WHILE Tan Sri Syed Mokhtar Al-bukhary may hold several monopolies, there are monopolies or concessions held by other private citizens or government-linked entities which are also likely to come under review.
Many of these concessions have or could be subject to fresh open tenders under the current government.
The government recently ended the 25-year concession held by Spanco Sdn Bhd for the rental or lease of official vehicles for the government, after the company’s contract extension ended on Dec 31, 2018.
Spanco held the contract from 1994 and despite the previous government launching a review following concerns that it was overpaying, continued up till 2018. A news report suggested that the government paid a total of RM221.6 mil to the company to rent a total of 10,963 Proton cars for official use in 2017.
The concession is now up for grabs via an open tender and it is seen as a lucrative contract given that the government requires a significant amount of vehicles.
Meanwhile, YTL Communications Sdn Bhd’s concession to provide over 10,000 schools nationwide with internet connectivity under the 1BestariNet project is expected to end upon its expiry in June 2019.
Deputy Education Minister Teo Nie Ching said last year that the ministry was unhappy with the level of service and says a fresh tender will be called early this year.
YTL was awarded the RM4.45 bil contract in 2011 to implement the 15-year project. It was tasked with rolling out services to reduce the digital divide between rural and urban students. However, it was called out by the Auditor-General in 2016 after it failed to deliver internet connection to more than 4,000 schools.
While these concessions are to be re-tendered, the government has so far not indicated if it will split the contracts up to multiple players or maintain a monopoly in this area.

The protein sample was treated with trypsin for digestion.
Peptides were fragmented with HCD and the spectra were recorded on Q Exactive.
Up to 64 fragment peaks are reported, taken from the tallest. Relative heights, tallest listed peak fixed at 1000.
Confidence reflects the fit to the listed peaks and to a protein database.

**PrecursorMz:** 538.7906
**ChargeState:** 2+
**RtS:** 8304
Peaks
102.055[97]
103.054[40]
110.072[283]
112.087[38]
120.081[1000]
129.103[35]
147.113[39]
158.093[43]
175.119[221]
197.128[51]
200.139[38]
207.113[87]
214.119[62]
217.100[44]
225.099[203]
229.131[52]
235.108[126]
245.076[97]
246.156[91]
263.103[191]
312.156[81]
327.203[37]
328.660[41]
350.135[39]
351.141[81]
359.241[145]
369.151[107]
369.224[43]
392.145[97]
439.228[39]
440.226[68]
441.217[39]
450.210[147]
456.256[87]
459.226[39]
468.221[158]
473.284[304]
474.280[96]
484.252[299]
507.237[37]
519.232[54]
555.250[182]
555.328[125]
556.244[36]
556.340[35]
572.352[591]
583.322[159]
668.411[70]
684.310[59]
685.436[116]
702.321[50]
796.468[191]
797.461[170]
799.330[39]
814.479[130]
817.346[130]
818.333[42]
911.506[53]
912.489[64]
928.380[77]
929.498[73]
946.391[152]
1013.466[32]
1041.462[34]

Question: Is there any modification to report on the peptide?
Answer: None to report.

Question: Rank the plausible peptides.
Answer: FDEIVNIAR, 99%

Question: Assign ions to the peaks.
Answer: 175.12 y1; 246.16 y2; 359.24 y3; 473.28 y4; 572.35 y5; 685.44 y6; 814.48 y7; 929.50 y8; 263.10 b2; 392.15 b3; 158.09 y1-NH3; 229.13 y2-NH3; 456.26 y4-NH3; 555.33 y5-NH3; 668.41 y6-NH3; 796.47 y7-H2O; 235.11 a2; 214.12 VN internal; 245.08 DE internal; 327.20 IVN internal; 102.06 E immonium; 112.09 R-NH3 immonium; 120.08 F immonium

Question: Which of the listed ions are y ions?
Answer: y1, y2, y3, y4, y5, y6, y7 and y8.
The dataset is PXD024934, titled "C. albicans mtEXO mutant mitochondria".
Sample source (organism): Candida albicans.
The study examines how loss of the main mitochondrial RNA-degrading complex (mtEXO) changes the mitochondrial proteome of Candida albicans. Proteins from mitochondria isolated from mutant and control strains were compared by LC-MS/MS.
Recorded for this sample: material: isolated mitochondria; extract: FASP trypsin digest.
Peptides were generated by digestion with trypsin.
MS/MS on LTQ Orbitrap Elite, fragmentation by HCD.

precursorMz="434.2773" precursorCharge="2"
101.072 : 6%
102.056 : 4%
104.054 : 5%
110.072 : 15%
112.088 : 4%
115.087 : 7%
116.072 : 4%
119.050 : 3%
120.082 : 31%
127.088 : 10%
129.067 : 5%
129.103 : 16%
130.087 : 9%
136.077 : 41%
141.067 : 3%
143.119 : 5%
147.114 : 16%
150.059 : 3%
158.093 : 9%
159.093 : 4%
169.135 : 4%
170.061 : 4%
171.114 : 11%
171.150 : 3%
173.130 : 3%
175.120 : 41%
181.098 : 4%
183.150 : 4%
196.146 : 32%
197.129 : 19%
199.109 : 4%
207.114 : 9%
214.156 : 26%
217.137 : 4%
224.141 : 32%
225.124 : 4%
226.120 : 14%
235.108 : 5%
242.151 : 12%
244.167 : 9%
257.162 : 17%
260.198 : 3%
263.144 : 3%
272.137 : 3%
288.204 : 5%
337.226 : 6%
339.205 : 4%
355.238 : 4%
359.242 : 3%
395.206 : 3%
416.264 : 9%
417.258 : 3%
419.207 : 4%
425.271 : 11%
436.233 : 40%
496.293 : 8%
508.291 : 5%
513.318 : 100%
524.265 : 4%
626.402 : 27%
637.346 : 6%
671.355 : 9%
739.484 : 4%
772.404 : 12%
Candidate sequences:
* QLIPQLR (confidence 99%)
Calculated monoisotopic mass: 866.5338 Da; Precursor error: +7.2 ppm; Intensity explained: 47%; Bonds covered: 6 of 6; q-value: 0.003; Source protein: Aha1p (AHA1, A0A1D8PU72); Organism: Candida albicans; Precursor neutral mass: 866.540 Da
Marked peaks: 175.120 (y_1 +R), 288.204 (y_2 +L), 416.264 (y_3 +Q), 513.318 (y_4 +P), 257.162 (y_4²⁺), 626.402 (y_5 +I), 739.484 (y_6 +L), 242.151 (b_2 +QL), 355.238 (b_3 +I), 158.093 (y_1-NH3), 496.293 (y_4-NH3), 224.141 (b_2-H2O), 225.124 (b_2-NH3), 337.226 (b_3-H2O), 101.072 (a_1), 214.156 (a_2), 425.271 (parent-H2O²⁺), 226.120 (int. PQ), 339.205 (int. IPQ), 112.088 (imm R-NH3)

Several monopolies held by government-linked entities could also come under the microscope. For example, Energy, Science, Technology, Environment and Climate Change Minister Yeo Bee Yin has said she wants to introduce more competition in the power sector across the whole value chain.
Tenanga Nasional Bhd, which is controlled by national sovereign fund Khazanah Nasional Bhd, holds the monopoly for the distribution of electricity. So far, Yeo has refrained from commenting on whether the national utility player will retain that advantage.
However, liberalisation and restructuring of the power sector might lead to significant changes.
Meanwhile, Malaysia Airports Holdings Bhd (MAHB) owns all but one of the airports and short-takeoff and landing ports (STOLports) in the country. The monopoly has been criticised by airline companies for giving the operator too much clout. AirAsia Bhd had proposed to build a low-cost airport in the past but it was shot down by the government.
However, MAHB’s concession is unlikely to end as it comes with a significant social obligation of providing air connectivity to rural communities. MAHB uses the proceeds from profit-making airports to cross-subsidise loss-making operations.
The latter are mainly its rural airports and STOLports. Should the sector be liberalised, there would be the all-important question of who would take on the social aspects of the business.